The cloud accounting trend is on the rise for businesses of all sizes. We spoke to Will Lopez, the founder and CEO of AdvisorFi, to find out more about this model. In the past, you had to pay variable billable hours to your local accounting firm. Now, as Lopez explains, cloud-based accounting provides small businesses with a subscription-type payment model instead, along with a number of other valuable advantages.
What Is Cloud-Based Accounting?
As long as you have an internet connection, you can access cloud-based accounting software-as-a-service (SaaS) from anywhere, at anytime, on any device. With this model, your accounting software is stored in the cloud, as opposed to on your desktop computer. "We no longer live in a world where you need to install servers in your office to house all the accounting software you need on-site," says Lopez. "Now, everything's stored remotely in the cloud and you have access to your information 24/7."
As Lopez notes, cloud-based accounting untethers your small business from desktop accounting software packages that aren't integrated across your business locations or devices. "The infrastructure isn't yours, so everything is leaner, more efficient, and agile," he says. "You can now have multiple business locations without the need or cost for local software." This makes the process of transporting transactions much easier. "The data is streamlined and seamlessly connected to your bank account," explains Lopez. Again, all you need is an internet connection and the proper credentials to access your financial data.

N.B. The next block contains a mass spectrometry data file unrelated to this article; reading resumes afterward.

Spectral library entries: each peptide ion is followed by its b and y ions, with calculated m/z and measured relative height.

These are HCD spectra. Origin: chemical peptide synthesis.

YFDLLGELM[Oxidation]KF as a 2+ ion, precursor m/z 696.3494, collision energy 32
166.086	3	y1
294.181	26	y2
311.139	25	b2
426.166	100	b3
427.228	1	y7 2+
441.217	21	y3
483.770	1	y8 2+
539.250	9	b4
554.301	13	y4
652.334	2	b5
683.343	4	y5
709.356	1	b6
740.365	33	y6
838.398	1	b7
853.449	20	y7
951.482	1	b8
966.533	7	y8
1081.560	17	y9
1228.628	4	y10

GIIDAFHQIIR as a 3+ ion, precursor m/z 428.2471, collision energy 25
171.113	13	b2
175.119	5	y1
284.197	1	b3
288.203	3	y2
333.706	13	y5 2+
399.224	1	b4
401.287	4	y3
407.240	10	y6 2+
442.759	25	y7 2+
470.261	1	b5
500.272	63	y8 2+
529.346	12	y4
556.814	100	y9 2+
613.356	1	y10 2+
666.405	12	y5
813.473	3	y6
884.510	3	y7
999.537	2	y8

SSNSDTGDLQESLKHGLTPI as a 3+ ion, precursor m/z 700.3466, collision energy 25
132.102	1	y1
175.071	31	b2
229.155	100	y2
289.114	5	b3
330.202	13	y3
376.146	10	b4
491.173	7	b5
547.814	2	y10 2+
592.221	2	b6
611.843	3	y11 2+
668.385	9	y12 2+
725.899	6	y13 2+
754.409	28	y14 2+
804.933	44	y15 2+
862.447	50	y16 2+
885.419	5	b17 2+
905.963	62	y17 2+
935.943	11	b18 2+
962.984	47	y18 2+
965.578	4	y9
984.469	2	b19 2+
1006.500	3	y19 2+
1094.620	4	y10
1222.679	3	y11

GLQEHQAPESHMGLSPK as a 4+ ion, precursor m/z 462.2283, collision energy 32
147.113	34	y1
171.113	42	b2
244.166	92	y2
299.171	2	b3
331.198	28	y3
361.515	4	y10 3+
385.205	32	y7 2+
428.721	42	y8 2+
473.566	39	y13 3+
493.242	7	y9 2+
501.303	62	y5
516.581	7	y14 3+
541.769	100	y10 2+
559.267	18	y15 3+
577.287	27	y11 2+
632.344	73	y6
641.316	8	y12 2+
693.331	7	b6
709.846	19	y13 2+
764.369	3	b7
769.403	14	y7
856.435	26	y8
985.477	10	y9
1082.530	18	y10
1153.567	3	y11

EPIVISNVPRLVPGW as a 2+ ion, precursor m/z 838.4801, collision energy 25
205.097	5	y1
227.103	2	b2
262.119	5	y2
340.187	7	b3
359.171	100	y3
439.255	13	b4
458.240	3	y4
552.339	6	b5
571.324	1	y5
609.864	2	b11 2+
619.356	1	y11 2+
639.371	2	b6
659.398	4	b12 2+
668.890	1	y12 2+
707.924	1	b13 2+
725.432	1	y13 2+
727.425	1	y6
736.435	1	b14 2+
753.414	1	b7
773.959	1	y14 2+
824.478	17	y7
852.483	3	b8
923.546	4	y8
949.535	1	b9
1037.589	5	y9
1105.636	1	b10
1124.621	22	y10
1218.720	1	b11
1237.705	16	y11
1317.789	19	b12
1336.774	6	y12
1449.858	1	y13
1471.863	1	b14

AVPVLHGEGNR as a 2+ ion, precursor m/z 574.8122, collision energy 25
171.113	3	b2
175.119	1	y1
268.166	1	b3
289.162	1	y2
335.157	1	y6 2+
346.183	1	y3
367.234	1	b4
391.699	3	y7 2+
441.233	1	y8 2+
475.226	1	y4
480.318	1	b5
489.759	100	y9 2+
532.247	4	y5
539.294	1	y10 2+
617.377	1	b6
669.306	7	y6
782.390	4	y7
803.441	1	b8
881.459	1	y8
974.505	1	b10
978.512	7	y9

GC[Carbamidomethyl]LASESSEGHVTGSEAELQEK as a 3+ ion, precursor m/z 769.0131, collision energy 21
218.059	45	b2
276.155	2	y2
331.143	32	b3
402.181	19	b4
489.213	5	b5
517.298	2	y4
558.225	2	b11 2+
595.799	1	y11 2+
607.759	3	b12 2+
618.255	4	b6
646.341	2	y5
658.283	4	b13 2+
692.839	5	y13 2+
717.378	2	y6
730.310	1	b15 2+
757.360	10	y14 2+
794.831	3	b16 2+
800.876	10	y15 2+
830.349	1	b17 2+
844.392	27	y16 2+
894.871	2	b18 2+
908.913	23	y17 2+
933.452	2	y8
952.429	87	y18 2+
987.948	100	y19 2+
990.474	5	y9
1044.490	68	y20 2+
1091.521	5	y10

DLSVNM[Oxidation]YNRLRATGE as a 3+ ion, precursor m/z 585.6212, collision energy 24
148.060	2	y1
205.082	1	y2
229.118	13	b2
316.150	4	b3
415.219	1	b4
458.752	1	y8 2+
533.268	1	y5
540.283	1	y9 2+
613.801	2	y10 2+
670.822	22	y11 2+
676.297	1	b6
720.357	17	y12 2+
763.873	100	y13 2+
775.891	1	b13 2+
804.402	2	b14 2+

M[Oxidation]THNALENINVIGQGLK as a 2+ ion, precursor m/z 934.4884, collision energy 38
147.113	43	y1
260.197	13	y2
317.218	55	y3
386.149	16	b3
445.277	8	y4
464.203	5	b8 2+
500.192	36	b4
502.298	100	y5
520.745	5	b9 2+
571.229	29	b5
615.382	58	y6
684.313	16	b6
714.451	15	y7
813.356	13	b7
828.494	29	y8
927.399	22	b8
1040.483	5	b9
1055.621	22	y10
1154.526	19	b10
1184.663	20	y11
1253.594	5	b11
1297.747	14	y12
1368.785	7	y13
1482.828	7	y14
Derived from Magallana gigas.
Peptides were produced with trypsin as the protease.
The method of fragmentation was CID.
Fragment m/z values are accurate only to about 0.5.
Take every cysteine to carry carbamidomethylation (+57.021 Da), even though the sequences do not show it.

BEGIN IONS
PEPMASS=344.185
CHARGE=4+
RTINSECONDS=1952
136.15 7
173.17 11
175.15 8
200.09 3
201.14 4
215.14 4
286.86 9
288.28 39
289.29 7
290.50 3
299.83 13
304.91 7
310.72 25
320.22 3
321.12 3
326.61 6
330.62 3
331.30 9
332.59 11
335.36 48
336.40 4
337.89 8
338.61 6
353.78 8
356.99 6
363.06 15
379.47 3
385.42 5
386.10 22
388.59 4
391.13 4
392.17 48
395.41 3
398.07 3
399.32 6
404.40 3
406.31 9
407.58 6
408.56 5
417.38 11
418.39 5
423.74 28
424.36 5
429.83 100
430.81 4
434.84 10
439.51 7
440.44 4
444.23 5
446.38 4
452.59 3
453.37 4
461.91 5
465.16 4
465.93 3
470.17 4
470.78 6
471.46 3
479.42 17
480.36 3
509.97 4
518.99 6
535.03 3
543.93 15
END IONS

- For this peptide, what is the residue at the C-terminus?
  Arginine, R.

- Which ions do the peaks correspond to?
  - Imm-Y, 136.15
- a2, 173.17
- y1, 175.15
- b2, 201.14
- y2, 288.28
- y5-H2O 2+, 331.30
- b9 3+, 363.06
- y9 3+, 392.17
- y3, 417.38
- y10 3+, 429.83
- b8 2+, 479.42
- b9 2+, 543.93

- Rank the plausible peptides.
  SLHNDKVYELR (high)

The SaaS/Cloud-Based Pricing Model
Small businesses that shift to cloud-based accounting have the opportunity to get more value for a lower cost. With this model, all of your data lives online, which means it doesn't need to be constantly backed up and maintained in your in-house systems. Version upgrades, maintenance, system administration costs and server failures are managed by the cloud service provider.
Cloud-based accounting providers generally charge clients a flat monthly fee based on the requested services and deliverables — similar to a subscription model. As Lopez explains, this fixed-price model comes with its advantages: "It makes budgeting easier for cloud accounting clients, who couldn't be sure of their accounting costs before. You can also upgrade and downgrade whenever you want, based on your evolving needs."
A Platform for Technological Innovation/p>
Technology is emerging that allows cloud-based accounting clients to have even greater access to their financial information. For example, as Lopez says, small business owners "can use their iWatch to literally speak to their books and records. A business owner could say, 'how much cash do I have in the bank?' or 'how many invoices do I have outstanding?' and get an immediate answer." Lopez calls this data transparency and accessibility "the wave of the future."
It's clear that the cloud is disrupting the accounting sector in many ways. As the cloud accounting trend continues to drive cost efficiency and technological innovation, small businesses are provided with more accounting options than ever before.